During my research wanderings through books and across the internet, I often come across thing--often little things--that catch my eye. Yesterday I stumbled upon an epithet of Zeus I was unfamiliar with: Asbamaios (Aσβαμαιοσ).

This epithet of Zeus refers to Zeus as the protector of the sanctity of oaths. It was derived from a spring, Asbamaeon near Tyana, in Cappadocia, Turkey, the water of which was said to be beneficial and pleasant to honest persons, but pestilential to those who were guilty of perjury. When perjured persons drank of the water, it produced a disease of the eyes, dropsy, and lameness, so that the guilty persons were unable to walk away from the well, and were obliged to own their crime.

Tyana was a place of great consequence, both in a commercial and a military viewpoint. The plain around it was extensive and fertile. Tyana is celebrated in history as the native place of the famous impostor Apollonius, of whom we have a detailed biography by Philostratus. The temple of Zeus Asbamaios stood on the borders of a lake in a marshy plain. The water of the lake itself was cold, but the connected hot spring was sacred to Zeus.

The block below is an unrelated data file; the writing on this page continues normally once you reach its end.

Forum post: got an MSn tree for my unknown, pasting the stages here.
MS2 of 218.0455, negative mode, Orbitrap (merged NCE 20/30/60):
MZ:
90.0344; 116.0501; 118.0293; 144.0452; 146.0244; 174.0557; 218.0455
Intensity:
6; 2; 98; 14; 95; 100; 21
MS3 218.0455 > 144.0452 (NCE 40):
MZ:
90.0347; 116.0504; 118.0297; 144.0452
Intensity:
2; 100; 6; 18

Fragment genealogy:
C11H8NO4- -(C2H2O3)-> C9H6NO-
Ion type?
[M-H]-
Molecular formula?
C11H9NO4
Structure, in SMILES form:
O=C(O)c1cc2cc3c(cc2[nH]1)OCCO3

It was formerly believed that Kara Hissar marked the site of Tyana becse many ruins litter the city and its inhabitants still maintain that their town once was the capital of Cappadocia. But with the description above, Kara Hissar is too far north to be identified with Tyana. It's believed that the true site of Tyana is between a place now called Kiz Hissar, south-west of Nigdeh, and Erekli. The ruins of Tyana are considerable, but the most conspicuous is an aqueduct of granite, extending seven or eight miles to the foot of the mountains. There are also massy foundations of several large buildings, shafts, pillars, and one handsome column still standing. Two miles south of these ruins, the hot spring also still bubbles forth in a cold swamp or lake.